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Biden: 'United States is back'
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AP

Biden: 'United States is back'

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President Joe Biden speaks to American service members Wednesday at RAF Mildenhall in Suffolk, England.

MILDENHALL, England — President Joe Biden opened the first overseas trip of his term Wednesday with a declaration that "the United States is back" as he seeks to reassert the nation on the world stage and steady European allies deeply shaken by his predecessor.

Biden has set the stakes for his eight-day trip in sweeping terms, believing the West must publicly demonstrate it can compete economically with China as the world emerges from the coronavirus pandemic. It is an open repudiation of his predecessor, Donald Trump, who scorned alliances and withdrew from a global climate change agreement that Biden has since rejoined.

The president's first stop was a visit with U.S. troops and their families at Royal Air Force Mildenhall, where he laid out his mission for the trip.

"We're going to make it clear that the United States is back and democracies are standing together to tackle the toughest challenges and issues that matter the most to our future," he said. "That we're committed to leading with strength, defending our values, and delivering for our people."

The challenges awaiting Biden overseas were clear as the president and the audience wore masks — a reminder of the pandemic that is still raging around much of the world even as its threat recedes within the United States.

Building toward his trip-ending summit with Russian President Vladimir Putin, Biden will aim to reassure European capitals that the United States can once again be counted on as a dependable partner to thwart Moscow's aggression both on their eastern front and their internet battlefields.

The trip will be far more about messaging than specific actions or deals. And the paramount priority for Biden is to convince the world that his Democratic administration is not just a fleeting deviation in the trajectory of an American foreign policy that many allies fear irrevocably drifted toward a more transactional outlook under Trump.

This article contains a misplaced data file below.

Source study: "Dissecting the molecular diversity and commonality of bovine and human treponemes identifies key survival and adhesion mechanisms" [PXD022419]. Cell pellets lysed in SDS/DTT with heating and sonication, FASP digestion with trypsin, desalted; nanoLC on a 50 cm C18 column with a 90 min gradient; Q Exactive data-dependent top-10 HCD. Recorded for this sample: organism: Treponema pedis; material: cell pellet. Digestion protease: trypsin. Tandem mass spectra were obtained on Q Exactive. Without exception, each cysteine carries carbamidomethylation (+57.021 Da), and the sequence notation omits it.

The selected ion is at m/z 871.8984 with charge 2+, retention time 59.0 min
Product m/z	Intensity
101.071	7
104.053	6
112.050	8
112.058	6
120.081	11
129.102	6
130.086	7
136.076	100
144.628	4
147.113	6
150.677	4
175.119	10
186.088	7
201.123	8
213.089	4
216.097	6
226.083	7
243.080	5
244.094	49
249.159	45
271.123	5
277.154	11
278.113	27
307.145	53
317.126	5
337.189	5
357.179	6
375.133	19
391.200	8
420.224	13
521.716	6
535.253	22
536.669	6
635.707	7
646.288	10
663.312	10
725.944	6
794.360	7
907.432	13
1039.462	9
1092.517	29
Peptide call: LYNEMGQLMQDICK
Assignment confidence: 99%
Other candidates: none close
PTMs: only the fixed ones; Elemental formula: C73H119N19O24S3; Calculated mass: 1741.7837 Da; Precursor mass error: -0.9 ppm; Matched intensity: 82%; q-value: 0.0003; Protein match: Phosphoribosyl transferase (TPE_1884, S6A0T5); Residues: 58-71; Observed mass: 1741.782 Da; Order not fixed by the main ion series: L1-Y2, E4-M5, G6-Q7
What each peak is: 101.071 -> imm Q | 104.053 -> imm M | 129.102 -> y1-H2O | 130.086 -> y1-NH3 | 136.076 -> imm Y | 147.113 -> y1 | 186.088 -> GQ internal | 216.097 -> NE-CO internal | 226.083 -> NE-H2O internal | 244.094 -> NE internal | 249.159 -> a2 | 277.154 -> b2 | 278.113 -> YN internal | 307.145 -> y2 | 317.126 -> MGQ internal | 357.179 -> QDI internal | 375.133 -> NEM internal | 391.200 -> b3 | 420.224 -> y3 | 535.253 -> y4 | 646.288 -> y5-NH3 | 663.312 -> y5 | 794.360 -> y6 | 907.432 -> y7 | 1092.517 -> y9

"The trip, at its core, will advance the fundamental thrust of Joe Biden's foreign policy," national security adviser Jake Sullivan said, "to rally the world's democracies to tackle the great challenges of our time."

Biden's to-do list is ambitious.

In their face-to-face sit-down in Geneva, Biden wants to privately pressure Putin to end myriad provocations, including cybersecurity attacks on American businesses by Russian-based hackers, the jailing of opposition leader Alexei Navalny and repeated overt and covert efforts by the Kremlin to interfere in U.S. elections.

Biden is also looking to rally allies on their COVID-19 response and to urge them to coalesce around a strategy to check emerging economic and national security competitor China even as the U.S. expresses concern about Europe's economic links to Moscow. Biden also wants to nudge outlying allies, including Australia, to make more aggressive commitments to the worldwide effort to curb global warming.

The week-plus journey is a big moment for Biden, who traveled the world for decades as vice president and as chair of the Senate Foreign Relations Committee and has now stepped off Air Force One onto international soil as commander in chief. He will face world leaders still grappling with the virus and rattled by four years of Trump's inward-looking foreign policy and moves that strained longtime alliances as the Republican former president made overtures to strongmen.

The president first attends a summit of the Group of Seven leaders in the U.K., and then visits Brussels for a NATO summit and a meeting with the heads of the European Union. The trip comes at a moment when Europeans have diminished expectations for what they can expect of U.S. leadership on the foreign stage.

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